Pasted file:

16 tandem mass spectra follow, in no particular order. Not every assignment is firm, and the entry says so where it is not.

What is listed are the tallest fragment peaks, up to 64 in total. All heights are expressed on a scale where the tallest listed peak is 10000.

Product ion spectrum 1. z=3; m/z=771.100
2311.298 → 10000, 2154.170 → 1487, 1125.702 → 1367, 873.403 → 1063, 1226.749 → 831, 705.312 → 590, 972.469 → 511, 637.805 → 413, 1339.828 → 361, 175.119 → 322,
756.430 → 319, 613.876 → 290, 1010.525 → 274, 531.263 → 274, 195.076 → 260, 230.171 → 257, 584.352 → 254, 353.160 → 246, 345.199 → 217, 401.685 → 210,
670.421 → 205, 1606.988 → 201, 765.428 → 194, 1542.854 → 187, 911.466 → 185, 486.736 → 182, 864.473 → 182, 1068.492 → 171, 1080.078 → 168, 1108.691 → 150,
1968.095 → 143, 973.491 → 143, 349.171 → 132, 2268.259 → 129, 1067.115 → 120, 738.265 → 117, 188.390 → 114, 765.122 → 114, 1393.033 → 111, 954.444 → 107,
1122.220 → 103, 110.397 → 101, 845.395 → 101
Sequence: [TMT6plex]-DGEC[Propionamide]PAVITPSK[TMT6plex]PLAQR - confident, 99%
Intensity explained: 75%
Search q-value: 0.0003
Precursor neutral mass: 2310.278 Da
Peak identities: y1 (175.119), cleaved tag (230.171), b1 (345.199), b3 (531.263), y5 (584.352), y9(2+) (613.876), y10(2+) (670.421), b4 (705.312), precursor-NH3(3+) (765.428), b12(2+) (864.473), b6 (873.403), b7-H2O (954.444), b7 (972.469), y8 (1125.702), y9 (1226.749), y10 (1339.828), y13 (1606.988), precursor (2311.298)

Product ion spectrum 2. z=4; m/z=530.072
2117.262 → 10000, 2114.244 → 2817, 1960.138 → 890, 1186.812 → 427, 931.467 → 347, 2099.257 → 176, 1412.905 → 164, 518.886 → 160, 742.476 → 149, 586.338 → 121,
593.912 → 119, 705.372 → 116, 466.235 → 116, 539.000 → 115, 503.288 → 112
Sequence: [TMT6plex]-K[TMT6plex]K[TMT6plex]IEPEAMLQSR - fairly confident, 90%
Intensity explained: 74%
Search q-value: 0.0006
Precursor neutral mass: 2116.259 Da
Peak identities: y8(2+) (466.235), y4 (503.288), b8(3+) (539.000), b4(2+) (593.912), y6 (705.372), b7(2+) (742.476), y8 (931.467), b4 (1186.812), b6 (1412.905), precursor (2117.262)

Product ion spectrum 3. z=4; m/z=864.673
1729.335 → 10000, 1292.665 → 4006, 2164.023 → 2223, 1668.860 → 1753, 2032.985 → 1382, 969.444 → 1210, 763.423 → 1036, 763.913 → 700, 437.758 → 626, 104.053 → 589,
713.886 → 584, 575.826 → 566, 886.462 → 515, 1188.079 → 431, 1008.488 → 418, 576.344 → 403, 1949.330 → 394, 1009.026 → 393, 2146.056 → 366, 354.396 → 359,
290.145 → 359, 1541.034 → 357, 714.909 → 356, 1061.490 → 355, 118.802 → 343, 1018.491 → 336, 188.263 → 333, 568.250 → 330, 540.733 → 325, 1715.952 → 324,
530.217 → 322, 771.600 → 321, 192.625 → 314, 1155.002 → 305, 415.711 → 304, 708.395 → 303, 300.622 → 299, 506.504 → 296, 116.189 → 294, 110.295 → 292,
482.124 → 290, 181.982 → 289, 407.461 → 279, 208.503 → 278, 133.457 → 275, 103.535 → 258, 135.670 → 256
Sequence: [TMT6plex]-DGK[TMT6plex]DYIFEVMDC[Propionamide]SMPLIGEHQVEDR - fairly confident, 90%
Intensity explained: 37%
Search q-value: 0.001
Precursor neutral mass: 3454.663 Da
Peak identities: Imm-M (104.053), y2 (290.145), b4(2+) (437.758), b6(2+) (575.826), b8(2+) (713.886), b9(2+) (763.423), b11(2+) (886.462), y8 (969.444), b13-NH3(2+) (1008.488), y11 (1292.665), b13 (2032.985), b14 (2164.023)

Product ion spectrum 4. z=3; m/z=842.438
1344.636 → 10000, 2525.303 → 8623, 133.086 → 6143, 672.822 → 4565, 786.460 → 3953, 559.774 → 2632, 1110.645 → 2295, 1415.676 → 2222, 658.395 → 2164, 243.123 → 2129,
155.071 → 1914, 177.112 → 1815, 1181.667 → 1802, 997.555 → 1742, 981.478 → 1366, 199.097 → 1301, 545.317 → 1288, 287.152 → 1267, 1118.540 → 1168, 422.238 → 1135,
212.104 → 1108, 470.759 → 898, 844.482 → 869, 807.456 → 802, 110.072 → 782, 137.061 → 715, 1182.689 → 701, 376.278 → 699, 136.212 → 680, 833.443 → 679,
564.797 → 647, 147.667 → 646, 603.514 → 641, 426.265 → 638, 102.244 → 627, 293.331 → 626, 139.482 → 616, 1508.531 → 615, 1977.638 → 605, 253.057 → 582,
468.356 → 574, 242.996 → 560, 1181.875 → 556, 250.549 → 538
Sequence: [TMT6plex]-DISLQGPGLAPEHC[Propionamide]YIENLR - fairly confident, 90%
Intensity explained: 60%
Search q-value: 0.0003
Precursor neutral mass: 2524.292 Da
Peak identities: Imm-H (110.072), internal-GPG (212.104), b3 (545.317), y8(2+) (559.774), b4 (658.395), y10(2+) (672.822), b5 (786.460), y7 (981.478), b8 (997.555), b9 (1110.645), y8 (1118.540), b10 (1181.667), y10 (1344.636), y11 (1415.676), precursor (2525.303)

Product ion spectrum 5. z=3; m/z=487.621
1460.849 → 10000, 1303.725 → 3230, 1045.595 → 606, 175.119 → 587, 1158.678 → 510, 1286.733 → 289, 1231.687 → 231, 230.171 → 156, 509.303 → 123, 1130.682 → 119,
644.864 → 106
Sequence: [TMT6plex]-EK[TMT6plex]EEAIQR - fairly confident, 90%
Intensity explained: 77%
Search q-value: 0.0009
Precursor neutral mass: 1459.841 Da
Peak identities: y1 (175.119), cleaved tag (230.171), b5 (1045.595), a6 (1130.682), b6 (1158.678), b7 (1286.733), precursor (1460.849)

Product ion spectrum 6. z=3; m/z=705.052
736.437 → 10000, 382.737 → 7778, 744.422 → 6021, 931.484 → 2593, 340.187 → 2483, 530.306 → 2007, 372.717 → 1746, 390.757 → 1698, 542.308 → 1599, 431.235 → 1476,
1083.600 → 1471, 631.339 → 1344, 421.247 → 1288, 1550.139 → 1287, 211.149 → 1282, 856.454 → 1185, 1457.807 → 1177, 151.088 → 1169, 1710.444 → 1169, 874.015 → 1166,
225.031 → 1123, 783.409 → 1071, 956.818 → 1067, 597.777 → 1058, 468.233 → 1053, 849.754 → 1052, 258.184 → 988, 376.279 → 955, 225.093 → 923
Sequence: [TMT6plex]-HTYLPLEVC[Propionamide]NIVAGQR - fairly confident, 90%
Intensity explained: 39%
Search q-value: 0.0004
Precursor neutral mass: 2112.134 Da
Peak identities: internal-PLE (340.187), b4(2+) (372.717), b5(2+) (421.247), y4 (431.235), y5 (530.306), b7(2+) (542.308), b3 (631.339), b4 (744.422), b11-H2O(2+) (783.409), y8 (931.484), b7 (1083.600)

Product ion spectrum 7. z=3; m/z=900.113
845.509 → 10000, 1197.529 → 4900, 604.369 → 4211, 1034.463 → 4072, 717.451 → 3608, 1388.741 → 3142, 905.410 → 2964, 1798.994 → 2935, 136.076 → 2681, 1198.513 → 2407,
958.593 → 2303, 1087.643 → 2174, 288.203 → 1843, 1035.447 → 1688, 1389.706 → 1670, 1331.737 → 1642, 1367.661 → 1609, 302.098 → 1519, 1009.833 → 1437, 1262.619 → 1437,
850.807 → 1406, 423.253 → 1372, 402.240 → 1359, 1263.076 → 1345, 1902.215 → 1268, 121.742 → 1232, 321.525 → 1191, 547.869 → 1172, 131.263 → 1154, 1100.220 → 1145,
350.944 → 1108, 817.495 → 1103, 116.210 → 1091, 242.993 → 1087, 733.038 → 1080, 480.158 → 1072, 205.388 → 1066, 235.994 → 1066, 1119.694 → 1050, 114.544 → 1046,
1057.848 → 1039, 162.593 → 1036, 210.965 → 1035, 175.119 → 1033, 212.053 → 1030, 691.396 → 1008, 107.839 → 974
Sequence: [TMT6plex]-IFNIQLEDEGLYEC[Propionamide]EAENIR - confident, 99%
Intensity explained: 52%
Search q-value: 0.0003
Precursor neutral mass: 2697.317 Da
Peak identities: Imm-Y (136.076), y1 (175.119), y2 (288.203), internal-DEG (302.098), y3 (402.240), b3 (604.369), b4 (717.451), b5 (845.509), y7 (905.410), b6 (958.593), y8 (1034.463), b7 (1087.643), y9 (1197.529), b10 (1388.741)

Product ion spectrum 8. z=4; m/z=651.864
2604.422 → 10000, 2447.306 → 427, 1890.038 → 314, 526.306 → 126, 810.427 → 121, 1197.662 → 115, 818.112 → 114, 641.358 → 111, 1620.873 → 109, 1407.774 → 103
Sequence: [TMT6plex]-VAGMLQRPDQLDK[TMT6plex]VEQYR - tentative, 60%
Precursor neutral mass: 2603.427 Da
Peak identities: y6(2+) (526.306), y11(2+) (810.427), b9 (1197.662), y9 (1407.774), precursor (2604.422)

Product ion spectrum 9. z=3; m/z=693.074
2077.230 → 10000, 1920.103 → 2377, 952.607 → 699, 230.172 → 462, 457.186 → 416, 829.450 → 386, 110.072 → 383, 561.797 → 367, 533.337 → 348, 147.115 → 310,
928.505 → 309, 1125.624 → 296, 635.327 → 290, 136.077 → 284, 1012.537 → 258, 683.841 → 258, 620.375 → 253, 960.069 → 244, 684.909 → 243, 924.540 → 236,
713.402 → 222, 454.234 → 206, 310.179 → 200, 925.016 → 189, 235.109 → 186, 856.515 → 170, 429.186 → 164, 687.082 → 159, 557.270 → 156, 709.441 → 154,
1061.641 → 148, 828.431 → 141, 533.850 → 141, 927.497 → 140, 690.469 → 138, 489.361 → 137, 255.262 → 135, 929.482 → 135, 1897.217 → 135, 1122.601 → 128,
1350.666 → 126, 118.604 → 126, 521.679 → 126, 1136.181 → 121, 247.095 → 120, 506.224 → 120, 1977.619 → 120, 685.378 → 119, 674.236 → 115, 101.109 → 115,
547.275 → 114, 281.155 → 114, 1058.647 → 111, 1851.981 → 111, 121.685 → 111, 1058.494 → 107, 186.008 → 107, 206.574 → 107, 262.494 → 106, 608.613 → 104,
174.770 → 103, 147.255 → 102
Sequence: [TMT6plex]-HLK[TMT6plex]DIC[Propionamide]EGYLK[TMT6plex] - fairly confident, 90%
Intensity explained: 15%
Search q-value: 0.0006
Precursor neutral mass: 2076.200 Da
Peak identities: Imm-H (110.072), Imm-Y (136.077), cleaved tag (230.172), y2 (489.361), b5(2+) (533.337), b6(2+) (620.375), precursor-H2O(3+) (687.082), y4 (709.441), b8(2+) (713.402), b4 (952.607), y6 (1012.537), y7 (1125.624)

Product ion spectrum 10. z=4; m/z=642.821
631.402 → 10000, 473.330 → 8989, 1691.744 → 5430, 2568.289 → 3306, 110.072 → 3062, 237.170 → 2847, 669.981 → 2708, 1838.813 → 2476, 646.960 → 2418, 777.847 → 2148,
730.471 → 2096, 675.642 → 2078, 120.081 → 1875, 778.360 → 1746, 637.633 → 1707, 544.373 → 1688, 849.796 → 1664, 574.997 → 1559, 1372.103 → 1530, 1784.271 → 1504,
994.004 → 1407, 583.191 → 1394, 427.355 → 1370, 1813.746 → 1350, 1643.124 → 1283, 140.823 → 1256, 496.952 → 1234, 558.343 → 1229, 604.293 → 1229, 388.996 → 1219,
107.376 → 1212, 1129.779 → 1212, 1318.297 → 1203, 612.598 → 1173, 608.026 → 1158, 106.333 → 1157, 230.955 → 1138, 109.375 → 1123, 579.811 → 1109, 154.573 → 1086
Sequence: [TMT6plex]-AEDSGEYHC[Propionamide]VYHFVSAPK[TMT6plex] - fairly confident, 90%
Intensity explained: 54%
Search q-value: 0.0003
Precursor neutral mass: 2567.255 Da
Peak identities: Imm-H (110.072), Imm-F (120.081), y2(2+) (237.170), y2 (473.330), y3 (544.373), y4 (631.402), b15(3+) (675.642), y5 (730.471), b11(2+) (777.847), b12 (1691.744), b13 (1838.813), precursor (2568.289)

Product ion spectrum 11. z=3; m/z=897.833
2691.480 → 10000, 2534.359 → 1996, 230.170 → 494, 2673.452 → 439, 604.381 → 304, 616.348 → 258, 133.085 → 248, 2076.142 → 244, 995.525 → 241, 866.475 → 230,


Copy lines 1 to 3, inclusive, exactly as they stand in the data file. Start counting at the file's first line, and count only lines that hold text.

16 tandem mass spectra follow, in no particular order. Not every assignment is firm, and the entry says so where it is not.

What is listed are the tallest fragment peaks, up to 64 in total. All heights are expressed on a scale where the tallest listed peak is 10000.

Product ion spectrum 1. z=3; m/z=771.100